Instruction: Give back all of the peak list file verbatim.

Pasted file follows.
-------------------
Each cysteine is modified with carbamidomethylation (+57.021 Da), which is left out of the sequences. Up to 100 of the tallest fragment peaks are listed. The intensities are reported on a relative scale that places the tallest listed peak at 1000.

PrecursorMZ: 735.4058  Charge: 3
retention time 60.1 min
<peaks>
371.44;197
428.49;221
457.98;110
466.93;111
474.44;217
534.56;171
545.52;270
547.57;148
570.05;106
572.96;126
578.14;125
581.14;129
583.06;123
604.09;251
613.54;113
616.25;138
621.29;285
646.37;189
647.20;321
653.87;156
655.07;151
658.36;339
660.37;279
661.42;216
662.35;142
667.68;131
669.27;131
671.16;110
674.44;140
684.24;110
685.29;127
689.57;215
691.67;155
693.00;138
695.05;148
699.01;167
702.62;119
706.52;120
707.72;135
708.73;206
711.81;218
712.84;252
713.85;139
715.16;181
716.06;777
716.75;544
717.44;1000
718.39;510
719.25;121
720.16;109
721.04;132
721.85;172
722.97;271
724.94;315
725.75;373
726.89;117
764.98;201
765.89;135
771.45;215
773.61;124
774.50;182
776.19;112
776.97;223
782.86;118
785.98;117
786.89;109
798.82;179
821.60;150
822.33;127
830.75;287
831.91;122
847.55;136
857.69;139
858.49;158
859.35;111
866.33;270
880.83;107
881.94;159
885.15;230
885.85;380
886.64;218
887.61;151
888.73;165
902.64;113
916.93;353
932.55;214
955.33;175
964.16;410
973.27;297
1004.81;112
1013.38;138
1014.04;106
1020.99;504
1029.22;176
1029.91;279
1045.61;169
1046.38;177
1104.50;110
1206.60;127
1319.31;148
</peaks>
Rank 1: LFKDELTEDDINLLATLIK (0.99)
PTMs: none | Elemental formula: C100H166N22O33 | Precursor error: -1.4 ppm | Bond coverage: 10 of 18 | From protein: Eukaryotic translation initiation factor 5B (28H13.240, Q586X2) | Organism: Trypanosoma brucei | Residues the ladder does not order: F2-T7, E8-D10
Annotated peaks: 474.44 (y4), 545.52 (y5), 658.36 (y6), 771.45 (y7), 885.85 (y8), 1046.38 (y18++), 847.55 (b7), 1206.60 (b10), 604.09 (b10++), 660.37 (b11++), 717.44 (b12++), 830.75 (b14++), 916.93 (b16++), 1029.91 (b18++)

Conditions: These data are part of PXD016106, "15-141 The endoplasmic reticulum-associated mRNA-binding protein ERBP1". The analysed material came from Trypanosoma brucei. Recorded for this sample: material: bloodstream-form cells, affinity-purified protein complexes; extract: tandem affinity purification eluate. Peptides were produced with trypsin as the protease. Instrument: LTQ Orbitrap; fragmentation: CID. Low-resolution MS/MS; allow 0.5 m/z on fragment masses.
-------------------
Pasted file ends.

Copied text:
Each cysteine is modified with carbamidomethylation (+57.021 Da), which is left out of the sequences. Up to 100 of the tallest fragment peaks are listed. The intensities are reported on a relative scale that places the tallest listed peak at 1000.

PrecursorMZ: 735.4058  Charge: 3
retention time 60.1 min
<peaks>
371.44;197
428.49;221
457.98;110
466.93;111
474.44;217
534.56;171
545.52;270
547.57;148
570.05;106
572.96;126
578.14;125
581.14;129
583.06;123
604.09;251
613.54;113
616.25;138
621.29;285
646.37;189
647.20;321
653.87;156
655.07;151
658.36;339
660.37;279
661.42;216
662.35;142
667.68;131
669.27;131
671.16;110
674.44;140
684.24;110
685.29;127
689.57;215
691.67;155
693.00;138
695.05;148
699.01;167
702.62;119
706.52;120
707.72;135
708.73;206
711.81;218
712.84;252
713.85;139
715.16;181
716.06;777
716.75;544
717.44;1000
718.39;510
719.25;121
720.16;109
721.04;132
721.85;172
722.97;271
724.94;315
725.75;373
726.89;117
764.98;201
765.89;135
771.45;215
773.61;124
774.50;182
776.19;112
776.97;223
782.86;118
785.98;117
786.89;109
798.82;179
821.60;150
822.33;127
830.75;287
831.91;122
847.55;136
857.69;139
858.49;158
859.35;111
866.33;270
880.83;107
881.94;159
885.15;230
885.85;380
886.64;218
887.61;151
888.73;165
902.64;113
916.93;353
932.55;214
955.33;175
964.16;410
973.27;297
1004.81;112
1013.38;138
1014.04;106
1020.99;504
1029.22;176
1029.91;279
1045.61;169
1046.38;177
1104.50;110
1206.60;127
1319.31;148
</peaks>
Rank 1: LFKDELTEDDINLLATLIK (0.99)
PTMs: none | Elemental formula: C100H166N22O33 | Precursor error: -1.4 ppm | Bond coverage: 10 of 18 | From protein: Eukaryotic translation initiation factor 5B (28H13.240, Q586X2) | Organism: Trypanosoma brucei | Residues the ladder does not order: F2-T7, E8-D10
Annotated peaks: 474.44 (y4), 545.52 (y5), 658.36 (y6), 771.45 (y7), 885.85 (y8), 1046.38 (y18++), 847.55 (b7), 1206.60 (b10), 604.09 (b10++), 660.37 (b11++), 717.44 (b12++), 830.75 (b14++), 916.93 (b16++), 1029.91 (b18++)

Conditions: These data are part of PXD016106, "15-141 The endoplasmic reticulum-associated mRNA-binding protein ERBP1". The analysed material came from Trypanosoma brucei. Recorded for this sample: material: bloodstream-form cells, affinity-purified protein complexes; extract: tandem affinity purification eluate. Peptides were produced with trypsin as the protease. Instrument: LTQ Orbitrap; fragmentation: CID. Low-resolution MS/MS; allow 0.5 m/z on fragment masses.